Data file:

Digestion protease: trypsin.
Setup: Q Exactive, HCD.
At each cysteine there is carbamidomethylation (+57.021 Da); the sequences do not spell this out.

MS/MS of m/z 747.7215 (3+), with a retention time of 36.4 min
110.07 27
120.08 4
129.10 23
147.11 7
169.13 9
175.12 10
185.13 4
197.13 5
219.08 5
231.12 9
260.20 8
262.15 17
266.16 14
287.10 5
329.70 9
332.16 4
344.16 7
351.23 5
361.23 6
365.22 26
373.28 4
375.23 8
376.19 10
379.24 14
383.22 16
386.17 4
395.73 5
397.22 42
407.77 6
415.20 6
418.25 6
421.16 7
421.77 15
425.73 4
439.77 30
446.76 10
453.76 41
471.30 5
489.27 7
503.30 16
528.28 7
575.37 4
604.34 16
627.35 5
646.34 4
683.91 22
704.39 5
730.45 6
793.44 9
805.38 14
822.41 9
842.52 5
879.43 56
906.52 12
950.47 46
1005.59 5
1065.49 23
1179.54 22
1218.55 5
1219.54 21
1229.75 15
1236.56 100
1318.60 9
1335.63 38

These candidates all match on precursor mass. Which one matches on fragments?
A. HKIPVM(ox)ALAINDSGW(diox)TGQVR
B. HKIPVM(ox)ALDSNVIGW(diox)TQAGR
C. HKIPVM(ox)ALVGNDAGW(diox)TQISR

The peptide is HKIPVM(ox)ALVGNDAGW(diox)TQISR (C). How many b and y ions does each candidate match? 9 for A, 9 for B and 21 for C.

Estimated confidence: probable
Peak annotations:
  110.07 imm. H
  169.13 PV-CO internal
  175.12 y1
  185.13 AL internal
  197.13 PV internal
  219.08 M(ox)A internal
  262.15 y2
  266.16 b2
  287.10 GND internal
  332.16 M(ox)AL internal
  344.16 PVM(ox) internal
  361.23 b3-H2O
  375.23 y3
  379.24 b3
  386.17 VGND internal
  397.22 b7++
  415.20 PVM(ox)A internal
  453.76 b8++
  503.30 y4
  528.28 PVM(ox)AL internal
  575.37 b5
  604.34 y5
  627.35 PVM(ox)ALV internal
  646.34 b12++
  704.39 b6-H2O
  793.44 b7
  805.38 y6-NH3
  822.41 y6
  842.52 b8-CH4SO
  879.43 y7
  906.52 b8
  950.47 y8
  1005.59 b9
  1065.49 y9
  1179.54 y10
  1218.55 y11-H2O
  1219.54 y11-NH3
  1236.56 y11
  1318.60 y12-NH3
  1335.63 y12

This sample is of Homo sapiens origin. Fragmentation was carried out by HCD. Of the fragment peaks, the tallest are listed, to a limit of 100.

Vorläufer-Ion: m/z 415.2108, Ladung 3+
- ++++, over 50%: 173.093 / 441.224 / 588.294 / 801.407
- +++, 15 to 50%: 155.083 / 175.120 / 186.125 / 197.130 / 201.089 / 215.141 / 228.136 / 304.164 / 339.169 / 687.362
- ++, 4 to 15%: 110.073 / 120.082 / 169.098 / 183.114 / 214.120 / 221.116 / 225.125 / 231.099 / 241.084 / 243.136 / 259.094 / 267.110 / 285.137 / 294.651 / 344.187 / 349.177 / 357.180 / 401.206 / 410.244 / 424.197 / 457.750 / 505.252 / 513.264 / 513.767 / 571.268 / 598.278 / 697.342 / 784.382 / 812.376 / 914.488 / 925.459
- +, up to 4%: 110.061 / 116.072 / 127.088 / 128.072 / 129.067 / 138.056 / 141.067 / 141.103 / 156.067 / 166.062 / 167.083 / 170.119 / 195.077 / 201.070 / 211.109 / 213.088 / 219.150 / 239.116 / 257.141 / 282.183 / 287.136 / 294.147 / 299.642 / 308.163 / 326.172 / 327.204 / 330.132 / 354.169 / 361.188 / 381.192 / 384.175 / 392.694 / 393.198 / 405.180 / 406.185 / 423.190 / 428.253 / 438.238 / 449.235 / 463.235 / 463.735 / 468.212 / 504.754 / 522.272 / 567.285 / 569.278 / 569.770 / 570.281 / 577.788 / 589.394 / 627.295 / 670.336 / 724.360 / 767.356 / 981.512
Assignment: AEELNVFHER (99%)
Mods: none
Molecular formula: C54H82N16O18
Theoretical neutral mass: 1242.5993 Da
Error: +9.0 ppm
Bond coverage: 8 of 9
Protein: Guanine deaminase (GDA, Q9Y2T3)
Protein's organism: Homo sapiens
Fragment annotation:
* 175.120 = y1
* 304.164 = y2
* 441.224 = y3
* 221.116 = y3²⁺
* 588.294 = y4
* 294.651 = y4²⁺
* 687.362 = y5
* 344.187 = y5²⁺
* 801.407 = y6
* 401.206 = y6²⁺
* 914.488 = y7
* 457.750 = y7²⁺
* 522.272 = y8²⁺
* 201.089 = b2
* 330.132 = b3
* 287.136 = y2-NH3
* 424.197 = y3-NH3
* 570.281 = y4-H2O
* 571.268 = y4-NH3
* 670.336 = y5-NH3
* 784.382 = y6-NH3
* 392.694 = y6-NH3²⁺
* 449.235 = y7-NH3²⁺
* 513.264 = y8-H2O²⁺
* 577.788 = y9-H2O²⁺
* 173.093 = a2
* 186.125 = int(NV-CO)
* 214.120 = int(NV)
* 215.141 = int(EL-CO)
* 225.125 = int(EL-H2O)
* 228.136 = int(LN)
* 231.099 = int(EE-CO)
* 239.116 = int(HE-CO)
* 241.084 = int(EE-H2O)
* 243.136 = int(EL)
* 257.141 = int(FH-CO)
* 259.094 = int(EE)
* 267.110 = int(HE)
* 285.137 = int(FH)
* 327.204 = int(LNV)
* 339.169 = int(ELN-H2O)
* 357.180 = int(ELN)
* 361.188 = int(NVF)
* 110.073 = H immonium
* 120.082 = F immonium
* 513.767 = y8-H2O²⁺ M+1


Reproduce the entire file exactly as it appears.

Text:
Digestion protease: trypsin.
Setup: Q Exactive, HCD.
At each cysteine there is carbamidomethylation (+57.021 Da); the sequences do not spell this out.

MS/MS of m/z 747.7215 (3+), with a retention time of 36.4 min
110.07 27
120.08 4
129.10 23
147.11 7
169.13 9
175.12 10
185.13 4
197.13 5
219.08 5
231.12 9
260.20 8
262.15 17
266.16 14
287.10 5
329.70 9
332.16 4
344.16 7
351.23 5
361.23 6
365.22 26
373.28 4
375.23 8
376.19 10
379.24 14
383.22 16
386.17 4
395.73 5
397.22 42
407.77 6
415.20 6
418.25 6
421.16 7
421.77 15
425.73 4
439.77 30
446.76 10
453.76 41
471.30 5
489.27 7
503.30 16
528.28 7
575.37 4
604.34 16
627.35 5
646.34 4
683.91 22
704.39 5
730.45 6
793.44 9
805.38 14
822.41 9
842.52 5
879.43 56
906.52 12
950.47 46
1005.59 5
1065.49 23
1179.54 22
1218.55 5
1219.54 21
1229.75 15
1236.56 100
1318.60 9
1335.63 38

These candidates all match on precursor mass. Which one matches on fragments?
A. HKIPVM(ox)ALAINDSGW(diox)TGQVR
B. HKIPVM(ox)ALDSNVIGW(diox)TQAGR
C. HKIPVM(ox)ALVGNDAGW(diox)TQISR

The peptide is HKIPVM(ox)ALVGNDAGW(diox)TQISR (C). How many b and y ions does each candidate match? 9 for A, 9 for B and 21 for C.

Estimated confidence: probable
Peak annotations:
  110.07 imm. H
  169.13 PV-CO internal
  175.12 y1
  185.13 AL internal
  197.13 PV internal
  219.08 M(ox)A internal
  262.15 y2
  266.16 b2
  287.10 GND internal
  332.16 M(ox)AL internal
  344.16 PVM(ox) internal
  361.23 b3-H2O
  375.23 y3
  379.24 b3
  386.17 VGND internal
  397.22 b7++
  415.20 PVM(ox)A internal
  453.76 b8++
  503.30 y4
  528.28 PVM(ox)AL internal
  575.37 b5
  604.34 y5
  627.35 PVM(ox)ALV internal
  646.34 b12++
  704.39 b6-H2O
  793.44 b7
  805.38 y6-NH3
  822.41 y6
  842.52 b8-CH4SO
  879.43 y7
  906.52 b8
  950.47 y8
  1005.59 b9
  1065.49 y9
  1179.54 y10
  1218.55 y11-H2O
  1219.54 y11-NH3
  1236.56 y11
  1318.60 y12-NH3
  1335.63 y12

This sample is of Homo sapiens origin. Fragmentation was carried out by HCD. Of the fragment peaks, the tallest are listed, to a limit of 100.

Vorläufer-Ion: m/z 415.2108, Ladung 3+
- ++++, over 50%: 173.093 / 441.224 / 588.294 / 801.407
- +++, 15 to 50%: 155.083 / 175.120 / 186.125 / 197.130 / 201.089 / 215.141 / 228.136 / 304.164 / 339.169 / 687.362
- ++, 4 to 15%: 110.073 / 120.082 / 169.098 / 183.114 / 214.120 / 221.116 / 225.125 / 231.099 / 241.084 / 243.136 / 259.094 / 267.110 / 285.137 / 294.651 / 344.187 / 349.177 / 357.180 / 401.206 / 410.244 / 424.197 / 457.750 / 505.252 / 513.264 / 513.767 / 571.268 / 598.278 / 697.342 / 784.382 / 812.376 / 914.488 / 925.459
- +, up to 4%: 110.061 / 116.072 / 127.088 / 128.072 / 129.067 / 138.056 / 141.067 / 141.103 / 156.067 / 166.062 / 167.083 / 170.119 / 195.077 / 201.070 / 211.109 / 213.088 / 219.150 / 239.116 / 257.141 / 282.183 / 287.136 / 294.147 / 299.642 / 308.163 / 326.172 / 327.204 / 330.132 / 354.169 / 361.188 / 381.192 / 384.175 / 392.694 / 393.198 / 405.180 / 406.185 / 423.190 / 428.253 / 438.238 / 449.235 / 463.235 / 463.735 / 468.212 / 504.754 / 522.272 / 567.285 / 569.278 / 569.770 / 570.281 / 577.788 / 589.394 / 627.295 / 670.336 / 724.360 / 767.356 / 981.512
Assignment: AEELNVFHER (99%)
Mods: none
Molecular formula: C54H82N16O18
Theoretical neutral mass: 1242.5993 Da
Error: +9.0 ppm
Bond coverage: 8 of 9
Protein: Guanine deaminase (GDA, Q9Y2T3)
Protein's organism: Homo sapiens
Fragment annotation:
* 175.120 = y1
* 304.164 = y2
* 441.224 = y3
* 221.116 = y3²⁺
* 588.294 = y4
* 294.651 = y4²⁺
* 687.362 = y5
* 344.187 = y5²⁺
* 801.407 = y6
* 401.206 = y6²⁺
* 914.488 = y7
* 457.750 = y7²⁺
* 522.272 = y8²⁺
* 201.089 = b2
* 330.132 = b3
* 287.136 = y2-NH3
* 424.197 = y3-NH3
* 570.281 = y4-H2O
* 571.268 = y4-NH3
* 670.336 = y5-NH3
* 784.382 = y6-NH3
* 392.694 = y6-NH3²⁺
* 449.235 = y7-NH3²⁺
* 513.264 = y8-H2O²⁺
* 577.788 = y9-H2O²⁺
* 173.093 = a2
* 186.125 = int(NV-CO)
* 214.120 = int(NV)
* 215.141 = int(EL-CO)
* 225.125 = int(EL-H2O)
* 228.136 = int(LN)
* 231.099 = int(EE-CO)
* 239.116 = int(HE-CO)
* 241.084 = int(EE-H2O)
* 243.136 = int(EL)
* 257.141 = int(FH-CO)
* 259.094 = int(EE)
* 267.110 = int(HE)
* 285.137 = int(FH)
* 327.204 = int(LNV)
* 339.169 = int(ELN-H2O)
* 357.180 = int(ELN)
* 361.188 = int(NVF)
* 110.073 = H immonium
* 120.082 = F immonium
* 513.767 = y8-H2O²⁺ M+1